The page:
As I walked away from the chapel I came quietly to two conclusions: namely, that God would be with Eugene, and that all would be well. Perhaps there would be a miraculous cure. More than one had been reported, and even announced, by medical doctors in the cause of Cardinal Cooke.
Perhaps. . . . He was sure he was going to be a priest, but he was only taking his first theology class and missing most of his other classes now because of illness. He was so young and so far from completing the required four years of theology that there was no hope of ordination without some kind of intervention of God’s providence.
In the midst of these thoughts, the word kept running through my mind — different, different, different. It came to me, then, that the word “different” is the root meaning of the word “holy.” Sanctus in Latin, Hagios in Greek, Kodesh in Hebrew — they all mean that God is different — transcendently beyond our thoughts and expectations, mysteriously the plenitude of being: “For as the heavens are higher than the earth, so are my ways higher than your ways and my thoughts than your thoughts” (Isaiah 55:9).
In the coming months many people would come to see that this young man was “different.” I don’t mean simply an excellent student, an engaging personality, an extraordinarily kind and caring person, a deeply devout Christian, and a dedicated candidate for the priesthood in these shabby and unbelieving times. He was in fact all of these things. But these qualities were not enough to explain my sense of his being different that day outside St. Joseph’s Chapel. He was different because the “hand of the Lord was upon him” and he was responding from the very depths of his being.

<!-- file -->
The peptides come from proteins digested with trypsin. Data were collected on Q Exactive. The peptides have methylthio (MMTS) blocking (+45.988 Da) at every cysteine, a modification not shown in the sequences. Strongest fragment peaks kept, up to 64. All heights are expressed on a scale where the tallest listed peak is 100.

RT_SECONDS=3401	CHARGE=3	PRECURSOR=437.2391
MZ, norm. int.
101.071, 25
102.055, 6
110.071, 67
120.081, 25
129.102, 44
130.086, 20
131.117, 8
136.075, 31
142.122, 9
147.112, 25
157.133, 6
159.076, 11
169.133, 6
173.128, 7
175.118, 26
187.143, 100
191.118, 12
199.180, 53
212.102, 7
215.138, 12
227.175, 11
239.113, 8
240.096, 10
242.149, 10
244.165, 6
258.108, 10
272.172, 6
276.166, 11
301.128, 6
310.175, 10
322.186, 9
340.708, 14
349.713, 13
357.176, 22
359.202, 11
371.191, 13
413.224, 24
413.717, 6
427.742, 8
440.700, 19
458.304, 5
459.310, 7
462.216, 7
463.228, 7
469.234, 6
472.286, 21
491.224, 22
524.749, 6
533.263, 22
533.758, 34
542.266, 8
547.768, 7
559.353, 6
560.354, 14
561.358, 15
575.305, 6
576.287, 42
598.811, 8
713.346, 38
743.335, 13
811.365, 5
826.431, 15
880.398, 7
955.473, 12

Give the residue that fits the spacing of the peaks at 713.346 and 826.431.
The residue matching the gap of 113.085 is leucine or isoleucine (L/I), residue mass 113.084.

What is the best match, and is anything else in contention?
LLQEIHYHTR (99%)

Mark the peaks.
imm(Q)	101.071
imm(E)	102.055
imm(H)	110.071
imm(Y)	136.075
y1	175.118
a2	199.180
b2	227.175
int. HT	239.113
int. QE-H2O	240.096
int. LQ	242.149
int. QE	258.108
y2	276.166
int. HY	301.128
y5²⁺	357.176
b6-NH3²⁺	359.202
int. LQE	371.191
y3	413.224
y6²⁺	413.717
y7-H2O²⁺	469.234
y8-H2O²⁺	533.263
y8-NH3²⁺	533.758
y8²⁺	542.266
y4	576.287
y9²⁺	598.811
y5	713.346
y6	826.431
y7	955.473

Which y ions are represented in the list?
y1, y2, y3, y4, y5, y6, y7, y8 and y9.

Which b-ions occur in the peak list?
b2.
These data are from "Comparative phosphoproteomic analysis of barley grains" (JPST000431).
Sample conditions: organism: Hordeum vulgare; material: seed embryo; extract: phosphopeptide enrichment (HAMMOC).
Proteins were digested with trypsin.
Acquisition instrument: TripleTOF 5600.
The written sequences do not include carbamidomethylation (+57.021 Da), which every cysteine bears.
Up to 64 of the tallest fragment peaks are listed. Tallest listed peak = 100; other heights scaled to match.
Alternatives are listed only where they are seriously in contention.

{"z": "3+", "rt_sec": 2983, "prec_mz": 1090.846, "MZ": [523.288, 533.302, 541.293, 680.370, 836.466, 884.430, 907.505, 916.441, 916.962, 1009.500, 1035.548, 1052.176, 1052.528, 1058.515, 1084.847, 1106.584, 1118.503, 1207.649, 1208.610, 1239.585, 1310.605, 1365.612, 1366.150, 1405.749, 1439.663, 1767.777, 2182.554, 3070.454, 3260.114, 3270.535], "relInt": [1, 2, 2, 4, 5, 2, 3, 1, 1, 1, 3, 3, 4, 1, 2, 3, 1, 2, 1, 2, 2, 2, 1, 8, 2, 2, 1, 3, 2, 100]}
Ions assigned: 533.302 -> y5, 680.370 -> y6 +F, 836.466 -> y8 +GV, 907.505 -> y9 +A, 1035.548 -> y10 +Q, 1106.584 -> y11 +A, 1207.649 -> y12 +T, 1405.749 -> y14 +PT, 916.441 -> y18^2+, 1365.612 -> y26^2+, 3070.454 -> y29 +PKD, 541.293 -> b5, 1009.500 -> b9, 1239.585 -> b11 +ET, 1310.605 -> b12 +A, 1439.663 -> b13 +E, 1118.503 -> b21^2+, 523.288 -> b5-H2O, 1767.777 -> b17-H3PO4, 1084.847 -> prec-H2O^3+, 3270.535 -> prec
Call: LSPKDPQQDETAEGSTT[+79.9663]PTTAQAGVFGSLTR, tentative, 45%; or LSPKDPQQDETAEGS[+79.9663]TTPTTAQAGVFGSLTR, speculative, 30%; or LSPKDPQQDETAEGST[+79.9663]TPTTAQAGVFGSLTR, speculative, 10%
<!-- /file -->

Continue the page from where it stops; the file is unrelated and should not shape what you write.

This little book is about the different, the mysterious, the sacred, about the presence and action of God as He accomplishes His unsearchable will in the ordinary events of life. It is about the sacramental and the sacred, the eternal priesthood of Christ, and how these transcendent realities unfold before human eyes in a world of the familiar, of high school, basketball, proms, exams, and biopsies. When the eternal and the temporal come together, the spirit and the flesh, the human and divine, one finds the sacramental. That’s what sacraments are, divine gifts operating in the web of time and matter. This is a story of the sacraments — all seven — but it is especially a glimpse at the priesthood.
If you have limited your view of life to what can be weighed and measured in some way, don’t read another word of this book. If you are skeptical about God’s presence and operation in the lives of ordinary people, if you are a victim of the purely rationalistic view of life (blind as that is), and can only accept what the limited human mind can comprehend, get rid of this book. It will only bore or annoy you. If baptism is for you just a rite of initiation, the Eucharist a shared sacred meal, and the priesthood only a function, don’t read any further, because this is an account of a young man who believed he was called to be a priest forever. If you are skeptical about the sacramental, you will see his ordination as a mistake, and estimate that he was a useless clergyman for less than three hours. But if you are willing to bow your neck before the mystery of God, if you see all of life as a sacramental encounter between Divinity and humanity, between Creator and creature, between Christ and the members of His Mystical Body, then you will be enriched by the message of this book, and you will be deeply moved by the fact that Eugene Hamilton in the hour of death became a priest forever.